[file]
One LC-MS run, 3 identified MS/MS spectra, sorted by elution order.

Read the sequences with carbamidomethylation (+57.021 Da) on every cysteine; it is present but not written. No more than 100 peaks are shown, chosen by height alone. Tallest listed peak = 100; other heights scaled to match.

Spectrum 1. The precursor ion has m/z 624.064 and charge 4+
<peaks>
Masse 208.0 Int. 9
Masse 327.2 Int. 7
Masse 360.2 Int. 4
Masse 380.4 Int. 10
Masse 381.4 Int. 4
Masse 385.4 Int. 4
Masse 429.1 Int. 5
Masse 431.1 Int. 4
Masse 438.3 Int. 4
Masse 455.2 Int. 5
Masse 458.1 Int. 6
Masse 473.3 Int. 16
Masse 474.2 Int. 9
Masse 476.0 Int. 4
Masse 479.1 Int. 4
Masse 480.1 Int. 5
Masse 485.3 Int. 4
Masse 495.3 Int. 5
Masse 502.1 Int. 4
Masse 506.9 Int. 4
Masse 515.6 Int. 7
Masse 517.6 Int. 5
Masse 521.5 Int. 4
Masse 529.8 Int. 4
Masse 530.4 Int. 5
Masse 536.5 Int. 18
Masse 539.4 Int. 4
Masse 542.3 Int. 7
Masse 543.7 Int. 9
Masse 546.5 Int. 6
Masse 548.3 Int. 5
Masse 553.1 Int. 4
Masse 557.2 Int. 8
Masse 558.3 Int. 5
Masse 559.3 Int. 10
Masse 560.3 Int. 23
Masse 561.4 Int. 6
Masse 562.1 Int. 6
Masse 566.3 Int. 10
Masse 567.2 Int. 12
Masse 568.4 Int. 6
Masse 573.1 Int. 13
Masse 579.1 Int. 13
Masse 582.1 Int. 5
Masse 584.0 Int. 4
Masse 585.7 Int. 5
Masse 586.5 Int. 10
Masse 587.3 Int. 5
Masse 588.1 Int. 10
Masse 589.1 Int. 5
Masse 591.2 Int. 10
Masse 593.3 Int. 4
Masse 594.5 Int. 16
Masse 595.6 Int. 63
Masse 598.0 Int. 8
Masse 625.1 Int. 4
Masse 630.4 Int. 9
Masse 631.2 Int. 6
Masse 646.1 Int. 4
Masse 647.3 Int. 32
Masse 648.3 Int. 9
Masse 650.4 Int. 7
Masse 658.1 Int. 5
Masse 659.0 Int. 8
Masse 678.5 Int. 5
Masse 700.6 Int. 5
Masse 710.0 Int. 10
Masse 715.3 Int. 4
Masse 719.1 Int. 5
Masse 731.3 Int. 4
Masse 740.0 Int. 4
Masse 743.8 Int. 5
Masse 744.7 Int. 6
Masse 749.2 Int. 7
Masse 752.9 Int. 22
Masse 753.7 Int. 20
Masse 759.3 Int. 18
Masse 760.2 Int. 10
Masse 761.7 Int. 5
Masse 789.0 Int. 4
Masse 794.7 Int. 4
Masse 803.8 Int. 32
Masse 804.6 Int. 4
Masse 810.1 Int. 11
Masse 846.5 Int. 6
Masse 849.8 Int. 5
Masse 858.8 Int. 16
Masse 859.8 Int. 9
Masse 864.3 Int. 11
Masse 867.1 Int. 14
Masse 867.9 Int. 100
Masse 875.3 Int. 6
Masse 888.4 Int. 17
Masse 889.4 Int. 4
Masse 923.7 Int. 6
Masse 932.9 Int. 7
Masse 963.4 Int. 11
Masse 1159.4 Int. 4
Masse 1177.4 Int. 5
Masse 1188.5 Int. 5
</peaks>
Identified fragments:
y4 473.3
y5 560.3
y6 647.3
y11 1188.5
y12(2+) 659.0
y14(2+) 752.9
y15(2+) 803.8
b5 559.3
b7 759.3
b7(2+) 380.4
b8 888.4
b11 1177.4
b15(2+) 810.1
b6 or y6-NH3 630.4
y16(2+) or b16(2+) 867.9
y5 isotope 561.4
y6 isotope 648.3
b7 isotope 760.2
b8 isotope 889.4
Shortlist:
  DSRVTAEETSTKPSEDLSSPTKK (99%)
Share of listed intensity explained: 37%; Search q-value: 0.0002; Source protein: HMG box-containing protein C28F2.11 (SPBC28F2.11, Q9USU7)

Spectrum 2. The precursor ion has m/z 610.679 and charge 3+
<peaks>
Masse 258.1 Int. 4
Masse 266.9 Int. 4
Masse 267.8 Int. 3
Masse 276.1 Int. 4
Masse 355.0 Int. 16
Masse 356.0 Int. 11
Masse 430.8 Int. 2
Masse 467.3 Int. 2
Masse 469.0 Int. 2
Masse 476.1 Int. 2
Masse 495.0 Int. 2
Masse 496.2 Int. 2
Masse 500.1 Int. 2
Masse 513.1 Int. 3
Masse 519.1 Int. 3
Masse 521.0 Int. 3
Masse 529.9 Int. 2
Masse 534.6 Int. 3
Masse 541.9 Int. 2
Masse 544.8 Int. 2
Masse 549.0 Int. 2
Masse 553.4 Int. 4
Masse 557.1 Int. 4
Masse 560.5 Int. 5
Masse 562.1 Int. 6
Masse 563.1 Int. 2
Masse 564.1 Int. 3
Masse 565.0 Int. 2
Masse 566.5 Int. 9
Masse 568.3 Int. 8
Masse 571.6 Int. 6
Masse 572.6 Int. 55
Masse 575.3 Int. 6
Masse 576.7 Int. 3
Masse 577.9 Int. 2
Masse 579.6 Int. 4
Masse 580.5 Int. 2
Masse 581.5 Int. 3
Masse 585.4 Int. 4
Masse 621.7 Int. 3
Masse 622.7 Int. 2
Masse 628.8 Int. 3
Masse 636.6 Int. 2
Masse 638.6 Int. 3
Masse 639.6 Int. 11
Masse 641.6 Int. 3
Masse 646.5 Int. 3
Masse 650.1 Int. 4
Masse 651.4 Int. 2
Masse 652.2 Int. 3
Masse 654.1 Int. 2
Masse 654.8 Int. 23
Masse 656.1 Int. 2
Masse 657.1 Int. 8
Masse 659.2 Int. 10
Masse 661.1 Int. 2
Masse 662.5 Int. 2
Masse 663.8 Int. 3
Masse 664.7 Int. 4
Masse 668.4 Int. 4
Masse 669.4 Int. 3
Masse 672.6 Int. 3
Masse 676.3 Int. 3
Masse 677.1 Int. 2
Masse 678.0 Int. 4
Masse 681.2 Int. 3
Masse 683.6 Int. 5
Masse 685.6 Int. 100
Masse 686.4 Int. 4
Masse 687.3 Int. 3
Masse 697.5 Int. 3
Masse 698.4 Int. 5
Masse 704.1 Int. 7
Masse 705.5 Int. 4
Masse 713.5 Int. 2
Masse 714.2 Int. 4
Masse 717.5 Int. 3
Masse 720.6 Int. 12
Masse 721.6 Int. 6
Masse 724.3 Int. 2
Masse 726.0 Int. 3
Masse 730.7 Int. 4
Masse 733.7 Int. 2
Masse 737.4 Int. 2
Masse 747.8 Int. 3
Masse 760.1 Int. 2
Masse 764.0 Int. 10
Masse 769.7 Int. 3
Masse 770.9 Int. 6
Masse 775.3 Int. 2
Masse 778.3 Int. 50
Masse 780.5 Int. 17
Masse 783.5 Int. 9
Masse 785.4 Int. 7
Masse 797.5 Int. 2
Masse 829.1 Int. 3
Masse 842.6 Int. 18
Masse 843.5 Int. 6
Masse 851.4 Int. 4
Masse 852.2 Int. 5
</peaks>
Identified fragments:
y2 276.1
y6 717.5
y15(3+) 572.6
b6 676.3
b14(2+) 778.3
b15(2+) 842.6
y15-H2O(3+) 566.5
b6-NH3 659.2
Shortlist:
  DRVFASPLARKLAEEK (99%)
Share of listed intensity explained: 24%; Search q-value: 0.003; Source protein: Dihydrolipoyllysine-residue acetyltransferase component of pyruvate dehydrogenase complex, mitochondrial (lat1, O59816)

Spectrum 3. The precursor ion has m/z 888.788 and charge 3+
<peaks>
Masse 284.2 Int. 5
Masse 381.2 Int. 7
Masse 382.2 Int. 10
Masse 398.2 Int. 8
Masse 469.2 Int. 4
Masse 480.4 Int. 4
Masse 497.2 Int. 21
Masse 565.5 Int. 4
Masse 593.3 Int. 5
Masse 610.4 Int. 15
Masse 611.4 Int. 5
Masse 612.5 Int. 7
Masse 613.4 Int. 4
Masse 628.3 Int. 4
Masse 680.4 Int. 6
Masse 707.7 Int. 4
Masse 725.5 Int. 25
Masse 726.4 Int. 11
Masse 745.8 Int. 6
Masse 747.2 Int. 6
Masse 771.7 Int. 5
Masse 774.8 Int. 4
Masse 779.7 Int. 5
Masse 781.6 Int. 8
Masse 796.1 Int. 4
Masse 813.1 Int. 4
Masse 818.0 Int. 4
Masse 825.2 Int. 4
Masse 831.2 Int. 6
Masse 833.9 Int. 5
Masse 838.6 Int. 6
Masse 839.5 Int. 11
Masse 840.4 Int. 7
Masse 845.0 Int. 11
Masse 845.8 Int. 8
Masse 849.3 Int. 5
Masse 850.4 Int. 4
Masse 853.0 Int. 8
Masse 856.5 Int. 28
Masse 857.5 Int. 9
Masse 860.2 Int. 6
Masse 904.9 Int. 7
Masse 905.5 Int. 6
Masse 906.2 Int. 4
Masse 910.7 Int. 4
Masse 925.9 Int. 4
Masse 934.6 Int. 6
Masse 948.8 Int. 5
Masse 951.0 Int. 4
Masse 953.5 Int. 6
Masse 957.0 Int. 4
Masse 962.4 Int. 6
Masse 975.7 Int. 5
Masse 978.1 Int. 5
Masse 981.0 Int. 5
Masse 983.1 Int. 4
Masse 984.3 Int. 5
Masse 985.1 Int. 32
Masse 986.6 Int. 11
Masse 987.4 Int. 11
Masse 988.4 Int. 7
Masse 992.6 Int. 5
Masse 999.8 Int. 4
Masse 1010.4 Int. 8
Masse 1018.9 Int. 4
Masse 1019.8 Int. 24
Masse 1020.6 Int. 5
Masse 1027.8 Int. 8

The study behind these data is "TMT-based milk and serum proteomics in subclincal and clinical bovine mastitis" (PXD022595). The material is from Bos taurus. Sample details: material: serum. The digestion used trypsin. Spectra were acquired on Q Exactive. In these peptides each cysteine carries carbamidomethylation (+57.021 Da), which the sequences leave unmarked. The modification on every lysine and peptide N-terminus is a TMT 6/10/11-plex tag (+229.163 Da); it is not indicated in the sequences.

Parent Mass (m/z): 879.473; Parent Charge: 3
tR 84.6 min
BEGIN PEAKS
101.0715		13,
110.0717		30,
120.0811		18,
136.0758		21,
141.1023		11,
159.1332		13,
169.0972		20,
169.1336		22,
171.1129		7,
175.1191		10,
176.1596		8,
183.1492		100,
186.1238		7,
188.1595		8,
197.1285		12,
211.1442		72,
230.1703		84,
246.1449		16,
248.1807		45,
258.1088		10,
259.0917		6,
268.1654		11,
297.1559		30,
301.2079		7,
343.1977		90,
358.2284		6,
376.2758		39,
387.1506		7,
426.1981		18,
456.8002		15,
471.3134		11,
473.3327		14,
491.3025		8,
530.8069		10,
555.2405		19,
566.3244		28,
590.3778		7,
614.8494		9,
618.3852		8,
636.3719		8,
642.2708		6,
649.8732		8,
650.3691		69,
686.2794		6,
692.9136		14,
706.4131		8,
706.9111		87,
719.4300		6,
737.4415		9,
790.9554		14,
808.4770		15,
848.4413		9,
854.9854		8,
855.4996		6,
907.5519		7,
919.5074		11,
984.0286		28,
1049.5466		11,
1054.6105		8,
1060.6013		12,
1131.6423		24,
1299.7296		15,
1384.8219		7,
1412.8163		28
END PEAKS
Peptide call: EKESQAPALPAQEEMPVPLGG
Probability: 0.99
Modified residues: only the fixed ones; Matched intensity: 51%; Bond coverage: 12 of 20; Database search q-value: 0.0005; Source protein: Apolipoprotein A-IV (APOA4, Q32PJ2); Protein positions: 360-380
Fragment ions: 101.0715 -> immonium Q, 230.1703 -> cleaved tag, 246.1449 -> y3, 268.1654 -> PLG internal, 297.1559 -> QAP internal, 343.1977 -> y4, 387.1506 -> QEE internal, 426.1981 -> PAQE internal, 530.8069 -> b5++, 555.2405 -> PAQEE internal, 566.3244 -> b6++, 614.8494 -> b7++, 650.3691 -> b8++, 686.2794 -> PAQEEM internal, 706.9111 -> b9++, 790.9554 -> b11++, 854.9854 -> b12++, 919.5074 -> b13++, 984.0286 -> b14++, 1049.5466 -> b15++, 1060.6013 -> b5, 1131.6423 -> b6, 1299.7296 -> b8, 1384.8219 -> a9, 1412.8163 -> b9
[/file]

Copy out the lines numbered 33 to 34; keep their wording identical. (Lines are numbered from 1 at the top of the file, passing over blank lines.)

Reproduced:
Masse 543.7 Int. 9
Masse 546.5 Int. 6